“I declined the role two or three times,” says Breedt, who is making her Houston debut. “I was overwhelmed by the piece. I felt it was such a huge task to play the role of Lisa. Because it is so easy to fall into the traps of conventions. The story is being told from the perpetrator’s viewpoint, which is very surprising, and it’s of course describing what happens and it sends her on this amazing emotional journey where she has to confront herself at last. It’s so easy to fall into the traps of the typical clichés of playing the bad guy, being the typical SS officer, cruel, sadistic, psychopathic.”
Breedt, whose father is a minister in South Africa, says she came from an antiapartheid family (one reason she says she chose to leave the country was the discriminatory system), but adds that she certainly grew up with other people who didn’t share her family’s beliefs. “Because of my background of being born in South Africa and being raised within a system in the apartheid system, it gave me a view of the other side of the medallion. To see what such a brainwashing system can do to people. How people can literally in so many ways give the responsibility of their own conscience to someone else, to the official above you or the government.”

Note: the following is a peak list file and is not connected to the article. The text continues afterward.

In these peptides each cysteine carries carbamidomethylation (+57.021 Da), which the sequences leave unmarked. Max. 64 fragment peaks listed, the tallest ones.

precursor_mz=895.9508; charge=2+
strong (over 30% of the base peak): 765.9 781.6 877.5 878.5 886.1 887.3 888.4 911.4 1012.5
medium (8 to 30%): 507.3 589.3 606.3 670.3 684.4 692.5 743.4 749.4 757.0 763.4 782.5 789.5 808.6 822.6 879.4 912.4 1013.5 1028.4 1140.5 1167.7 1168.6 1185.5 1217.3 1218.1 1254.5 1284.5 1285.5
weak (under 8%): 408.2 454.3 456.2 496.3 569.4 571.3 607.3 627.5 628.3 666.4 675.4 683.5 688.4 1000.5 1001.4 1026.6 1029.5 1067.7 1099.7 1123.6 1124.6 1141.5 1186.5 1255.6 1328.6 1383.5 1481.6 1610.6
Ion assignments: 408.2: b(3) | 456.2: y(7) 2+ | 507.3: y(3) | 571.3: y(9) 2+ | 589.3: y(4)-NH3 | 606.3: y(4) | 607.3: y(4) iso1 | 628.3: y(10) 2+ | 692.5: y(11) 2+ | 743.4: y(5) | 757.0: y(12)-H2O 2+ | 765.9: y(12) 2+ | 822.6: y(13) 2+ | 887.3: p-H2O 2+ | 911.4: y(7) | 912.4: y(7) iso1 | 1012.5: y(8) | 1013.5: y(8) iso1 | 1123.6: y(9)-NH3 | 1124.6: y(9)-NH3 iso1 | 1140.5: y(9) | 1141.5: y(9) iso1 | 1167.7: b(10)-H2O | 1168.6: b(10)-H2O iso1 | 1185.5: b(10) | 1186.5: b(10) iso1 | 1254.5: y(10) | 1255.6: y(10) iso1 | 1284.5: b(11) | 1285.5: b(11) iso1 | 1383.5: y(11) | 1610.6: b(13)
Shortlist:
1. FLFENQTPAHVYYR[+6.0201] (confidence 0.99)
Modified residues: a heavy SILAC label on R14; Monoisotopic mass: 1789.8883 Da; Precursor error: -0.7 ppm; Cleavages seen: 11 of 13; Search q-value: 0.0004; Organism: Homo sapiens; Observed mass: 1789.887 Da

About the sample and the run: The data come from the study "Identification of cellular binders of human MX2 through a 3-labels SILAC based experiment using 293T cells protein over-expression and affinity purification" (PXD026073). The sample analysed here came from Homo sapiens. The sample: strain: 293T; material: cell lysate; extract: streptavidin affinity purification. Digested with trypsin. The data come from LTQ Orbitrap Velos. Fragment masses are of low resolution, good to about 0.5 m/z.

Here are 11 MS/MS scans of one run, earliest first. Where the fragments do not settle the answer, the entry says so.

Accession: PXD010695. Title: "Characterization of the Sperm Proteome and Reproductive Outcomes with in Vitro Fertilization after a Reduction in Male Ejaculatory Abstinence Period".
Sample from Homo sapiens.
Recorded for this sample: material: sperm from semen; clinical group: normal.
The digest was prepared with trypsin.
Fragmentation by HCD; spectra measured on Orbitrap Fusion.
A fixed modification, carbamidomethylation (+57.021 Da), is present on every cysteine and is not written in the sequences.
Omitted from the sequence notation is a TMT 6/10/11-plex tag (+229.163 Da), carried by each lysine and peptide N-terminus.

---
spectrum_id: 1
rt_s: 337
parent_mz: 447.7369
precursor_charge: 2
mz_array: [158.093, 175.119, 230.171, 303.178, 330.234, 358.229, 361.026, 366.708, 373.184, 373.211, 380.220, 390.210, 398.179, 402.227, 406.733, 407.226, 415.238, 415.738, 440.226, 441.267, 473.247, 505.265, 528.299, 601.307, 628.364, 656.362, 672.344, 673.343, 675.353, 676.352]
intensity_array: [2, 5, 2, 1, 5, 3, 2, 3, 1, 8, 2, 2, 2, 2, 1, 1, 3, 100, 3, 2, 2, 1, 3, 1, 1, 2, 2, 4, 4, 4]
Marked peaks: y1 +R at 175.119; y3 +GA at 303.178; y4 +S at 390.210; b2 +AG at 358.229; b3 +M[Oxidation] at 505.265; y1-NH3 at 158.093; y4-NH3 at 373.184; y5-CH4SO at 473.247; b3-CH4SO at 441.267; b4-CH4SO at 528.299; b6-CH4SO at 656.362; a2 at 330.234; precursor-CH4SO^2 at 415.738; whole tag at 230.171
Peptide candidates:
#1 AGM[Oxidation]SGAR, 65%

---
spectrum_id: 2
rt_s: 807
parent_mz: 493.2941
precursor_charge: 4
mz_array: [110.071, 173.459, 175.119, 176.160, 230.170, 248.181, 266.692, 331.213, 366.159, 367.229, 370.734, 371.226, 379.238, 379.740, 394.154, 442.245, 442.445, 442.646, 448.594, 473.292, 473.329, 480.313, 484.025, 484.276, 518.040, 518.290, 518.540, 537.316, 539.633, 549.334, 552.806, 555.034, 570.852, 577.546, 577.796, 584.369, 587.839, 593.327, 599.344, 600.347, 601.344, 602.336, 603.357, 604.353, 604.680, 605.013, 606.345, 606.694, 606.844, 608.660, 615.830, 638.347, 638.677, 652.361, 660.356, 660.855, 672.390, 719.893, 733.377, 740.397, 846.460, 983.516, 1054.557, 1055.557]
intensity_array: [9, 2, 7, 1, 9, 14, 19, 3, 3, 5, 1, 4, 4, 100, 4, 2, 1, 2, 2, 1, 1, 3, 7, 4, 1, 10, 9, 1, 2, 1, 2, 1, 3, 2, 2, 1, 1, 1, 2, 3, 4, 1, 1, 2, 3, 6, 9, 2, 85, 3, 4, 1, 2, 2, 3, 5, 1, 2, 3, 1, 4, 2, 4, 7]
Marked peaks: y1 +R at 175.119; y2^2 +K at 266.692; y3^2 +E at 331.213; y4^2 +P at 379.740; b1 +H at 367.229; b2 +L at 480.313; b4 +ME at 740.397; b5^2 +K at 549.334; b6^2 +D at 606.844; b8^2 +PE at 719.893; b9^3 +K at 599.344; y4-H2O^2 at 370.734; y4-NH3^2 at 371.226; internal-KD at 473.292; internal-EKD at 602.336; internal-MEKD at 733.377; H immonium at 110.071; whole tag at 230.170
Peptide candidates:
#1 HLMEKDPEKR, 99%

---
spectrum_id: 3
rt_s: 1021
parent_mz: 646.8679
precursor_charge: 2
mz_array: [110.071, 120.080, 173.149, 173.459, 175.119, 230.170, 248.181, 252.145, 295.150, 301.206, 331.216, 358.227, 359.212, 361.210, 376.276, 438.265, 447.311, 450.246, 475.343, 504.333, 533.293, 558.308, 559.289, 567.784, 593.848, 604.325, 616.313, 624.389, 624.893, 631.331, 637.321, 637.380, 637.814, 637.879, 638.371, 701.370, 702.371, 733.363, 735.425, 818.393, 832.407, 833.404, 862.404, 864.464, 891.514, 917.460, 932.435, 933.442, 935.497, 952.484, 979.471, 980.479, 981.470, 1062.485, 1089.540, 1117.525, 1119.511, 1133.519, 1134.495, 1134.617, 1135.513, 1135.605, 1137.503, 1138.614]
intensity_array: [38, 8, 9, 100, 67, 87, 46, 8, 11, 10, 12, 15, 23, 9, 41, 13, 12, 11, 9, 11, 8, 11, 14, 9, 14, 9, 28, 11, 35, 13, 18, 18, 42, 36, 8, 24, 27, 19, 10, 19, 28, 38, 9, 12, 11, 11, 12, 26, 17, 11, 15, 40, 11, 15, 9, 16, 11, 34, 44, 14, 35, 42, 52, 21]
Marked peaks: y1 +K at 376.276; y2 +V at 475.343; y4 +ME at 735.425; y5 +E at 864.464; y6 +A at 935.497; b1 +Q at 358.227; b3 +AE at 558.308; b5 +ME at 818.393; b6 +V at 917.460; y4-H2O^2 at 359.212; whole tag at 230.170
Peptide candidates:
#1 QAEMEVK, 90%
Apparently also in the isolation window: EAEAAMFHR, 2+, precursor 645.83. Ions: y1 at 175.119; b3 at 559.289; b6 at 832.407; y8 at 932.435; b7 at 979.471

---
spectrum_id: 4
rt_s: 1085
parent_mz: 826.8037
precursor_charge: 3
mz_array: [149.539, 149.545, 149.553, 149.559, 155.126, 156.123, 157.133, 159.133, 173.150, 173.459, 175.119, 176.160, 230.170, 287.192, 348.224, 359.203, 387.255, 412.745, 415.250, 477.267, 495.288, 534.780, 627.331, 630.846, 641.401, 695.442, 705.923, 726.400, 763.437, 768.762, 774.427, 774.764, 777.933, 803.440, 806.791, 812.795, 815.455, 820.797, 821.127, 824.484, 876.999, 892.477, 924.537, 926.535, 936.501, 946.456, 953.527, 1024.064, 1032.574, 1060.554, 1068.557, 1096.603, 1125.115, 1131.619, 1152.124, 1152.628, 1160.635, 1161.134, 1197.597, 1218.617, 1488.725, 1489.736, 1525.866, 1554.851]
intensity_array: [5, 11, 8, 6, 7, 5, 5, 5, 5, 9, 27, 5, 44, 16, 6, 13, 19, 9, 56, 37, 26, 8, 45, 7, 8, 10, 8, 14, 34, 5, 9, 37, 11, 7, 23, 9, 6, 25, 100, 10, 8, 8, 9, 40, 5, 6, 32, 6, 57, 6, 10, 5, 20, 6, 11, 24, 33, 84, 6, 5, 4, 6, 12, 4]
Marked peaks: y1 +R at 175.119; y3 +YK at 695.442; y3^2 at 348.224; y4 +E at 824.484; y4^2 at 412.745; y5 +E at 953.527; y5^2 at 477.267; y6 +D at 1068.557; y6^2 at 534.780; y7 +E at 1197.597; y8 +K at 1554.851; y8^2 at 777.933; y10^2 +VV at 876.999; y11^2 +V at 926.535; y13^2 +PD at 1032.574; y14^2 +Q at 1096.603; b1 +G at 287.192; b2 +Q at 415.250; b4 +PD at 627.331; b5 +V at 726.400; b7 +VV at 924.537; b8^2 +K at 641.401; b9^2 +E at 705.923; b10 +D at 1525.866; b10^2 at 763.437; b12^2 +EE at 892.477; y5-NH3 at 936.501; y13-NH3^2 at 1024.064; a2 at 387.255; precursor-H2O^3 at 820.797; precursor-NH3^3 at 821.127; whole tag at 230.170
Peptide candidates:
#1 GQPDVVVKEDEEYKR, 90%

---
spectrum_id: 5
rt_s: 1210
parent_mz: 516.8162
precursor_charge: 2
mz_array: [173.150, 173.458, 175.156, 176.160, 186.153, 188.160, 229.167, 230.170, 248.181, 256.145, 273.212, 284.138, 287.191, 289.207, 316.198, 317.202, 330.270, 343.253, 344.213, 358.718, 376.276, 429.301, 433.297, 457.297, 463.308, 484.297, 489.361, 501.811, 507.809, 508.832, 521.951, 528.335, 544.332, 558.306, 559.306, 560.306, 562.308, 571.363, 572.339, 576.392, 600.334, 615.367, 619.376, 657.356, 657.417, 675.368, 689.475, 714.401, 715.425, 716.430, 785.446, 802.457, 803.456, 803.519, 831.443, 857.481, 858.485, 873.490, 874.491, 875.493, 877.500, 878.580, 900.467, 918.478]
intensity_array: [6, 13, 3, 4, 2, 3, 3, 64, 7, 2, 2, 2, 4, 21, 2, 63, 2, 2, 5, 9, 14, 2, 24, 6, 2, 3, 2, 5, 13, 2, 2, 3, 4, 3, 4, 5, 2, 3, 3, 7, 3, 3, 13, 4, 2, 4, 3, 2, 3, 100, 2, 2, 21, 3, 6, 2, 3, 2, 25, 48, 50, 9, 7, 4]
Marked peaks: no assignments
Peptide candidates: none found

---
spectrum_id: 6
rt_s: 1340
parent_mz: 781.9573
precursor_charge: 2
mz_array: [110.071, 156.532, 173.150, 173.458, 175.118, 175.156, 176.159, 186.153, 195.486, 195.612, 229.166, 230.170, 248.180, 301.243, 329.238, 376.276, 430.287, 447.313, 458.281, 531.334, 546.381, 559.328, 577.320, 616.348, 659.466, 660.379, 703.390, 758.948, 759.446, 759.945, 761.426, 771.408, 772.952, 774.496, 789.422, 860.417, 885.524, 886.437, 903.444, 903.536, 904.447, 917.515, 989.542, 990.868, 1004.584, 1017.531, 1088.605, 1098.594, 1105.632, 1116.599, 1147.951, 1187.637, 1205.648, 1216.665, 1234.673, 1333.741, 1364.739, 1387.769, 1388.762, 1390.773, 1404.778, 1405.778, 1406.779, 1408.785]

Beyond the political statements, though, Breedt says the music in the opera, while not always beautiful, is always expressive and compelling. Canadian tenor Joseph Kaiser, last seen here in Showboat, sings the role of Lisa’s husband, Walter. HGO Artistic and Music Director Patrick Summers will conduct. The Passenger is sung in English with projected text.
Various times and dates including 7:30 p.m. January 18. Through February 2. Wortham Center, 500 Texas. For a full schedule, call 713-228-6737 or visit houstongrandopera.org. $15 to $354.
Sat., Jan. 18, 7:30 p.m.; Wed., Jan. 22, 7:30 p.m.; Sat., Jan. 25, 7:30 p.m.; Fri., Jan. 31, 7:30 p.m.; Sun., Feb. 2, 2 p.m., 2014